Thus, another routine hospital obstetric procedure is found to be based, not on science, but on belief. What belief? The belief in a defective nature, summarized in this way: "Since, according to nature's law, women are throwing up on themselves, we'll just have to starve them to save them from themselves."
NPO is another way for techno-advocates to cloak women in the darksome myth of female incompetence. That this myth might be turned into medical gold goes without saying, but unfortunately not without doing.
Choking down the numbers
Today, it is no longer necessary to give general anesthesia by mask. Thus, aspiration (choking on one's vomit) has become an event so rare that even as long as 30 years ago it was the sole cause of maternal death in only 2.6 out of 1,000,000 births. Today, even those 2.6 women survive labor choking-free.
These days, aspiration during labor is simply unheard of. In three large studies recently conducted in the U.S., women who ate freely during labor had no choking problems. In 78,000 cases, not a single case of aspiration occurred. Indeed, not a single case of maternal death from aspiration can be found in the medical literature in the last 30 years.
But modern-day hospital staff, ever ready to do the right thing – even if the right thing is the wrong thing – will deny you food, as your body, working overtime in the exhausting maternity ward, cries out for nourishment. On the extremely unlikely chance that at some point in your labor you might need general anesthesia (as opposed to the more commonly administered regional anesthesia, such as an epidural), hospital staff will starve you. And they will starve you in good conscience, for they live in the belief that all hospital policy has reason behind it.
But NPO has no rational foundation of any kind. No process of reason ends with the conclusion, "And therefore, NPO is medically indicated." As far as reason and science are concerned, "nothing by mouth" benefits no one.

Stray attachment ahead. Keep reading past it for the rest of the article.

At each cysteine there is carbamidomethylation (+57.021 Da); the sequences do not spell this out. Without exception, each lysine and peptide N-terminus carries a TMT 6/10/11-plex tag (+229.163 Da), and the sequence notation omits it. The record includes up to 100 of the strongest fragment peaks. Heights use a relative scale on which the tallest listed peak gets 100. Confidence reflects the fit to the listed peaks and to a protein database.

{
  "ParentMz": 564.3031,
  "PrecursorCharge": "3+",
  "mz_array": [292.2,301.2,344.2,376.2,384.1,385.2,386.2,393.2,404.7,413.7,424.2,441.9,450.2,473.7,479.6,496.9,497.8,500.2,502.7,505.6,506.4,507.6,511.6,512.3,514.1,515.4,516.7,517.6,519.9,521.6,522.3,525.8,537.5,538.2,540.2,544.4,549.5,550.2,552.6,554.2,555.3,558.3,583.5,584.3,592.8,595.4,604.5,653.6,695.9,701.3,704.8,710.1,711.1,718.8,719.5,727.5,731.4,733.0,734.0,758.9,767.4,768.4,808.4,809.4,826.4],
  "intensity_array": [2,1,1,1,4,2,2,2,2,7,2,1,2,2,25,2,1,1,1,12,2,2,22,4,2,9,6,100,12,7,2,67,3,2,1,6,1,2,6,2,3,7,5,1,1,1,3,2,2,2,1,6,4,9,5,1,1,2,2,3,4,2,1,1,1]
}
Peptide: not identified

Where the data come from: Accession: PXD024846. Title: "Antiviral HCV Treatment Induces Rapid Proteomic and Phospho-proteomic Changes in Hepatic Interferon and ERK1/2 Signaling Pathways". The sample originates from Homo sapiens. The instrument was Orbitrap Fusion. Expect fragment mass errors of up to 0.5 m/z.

Even if NPO did have demonstrable benefits for laboring women, one would still have to weigh those benefits against the risks. And what science tells us is that 1) NPO benefits do not exist and 2) NPO risks exist in great number. So weighing benefits against risks still sends NPO to the locker room.
"Oh, no, NPO!"
Being deprived of nourishment during labor may be hazardous to your health.
Severe restriction of oral intake can lead to ketosis. Ketosis is an abnormal increase in chemicals that your body produces after it has used up its available store of glycogen (blood sugar) and begins to burn fat. Maternal fat-burning results in acid buildup, which if allowed to proceed unchecked can result in maternal vomiting, coma, and even death.
Is your hospital staff concerned? In no way. They're happy to believe in the touted benefits of NPO, even if it could result in such "side-effects" as coma or death. (Am I making this up? I wish I were.)
Prolonged lack of food can be dangerous to your in utero baby, as well. Research shows that NPO may result in infant oxygen deprivation. Infant oxygen deprivation can lead to infant brain damage.
Although the 1999 World Health Organization report, Care in Normal Birth, informs us that ketosis and its unfavorable sequelae for both mother and fetus can be prevented by offering the mother "light meals" during labor, your obstetrician probably has not read this report. Why should he? No birth is "normal" in his eyes. His training has told him that birth is by definition pathological and that care is synonymous with intervention.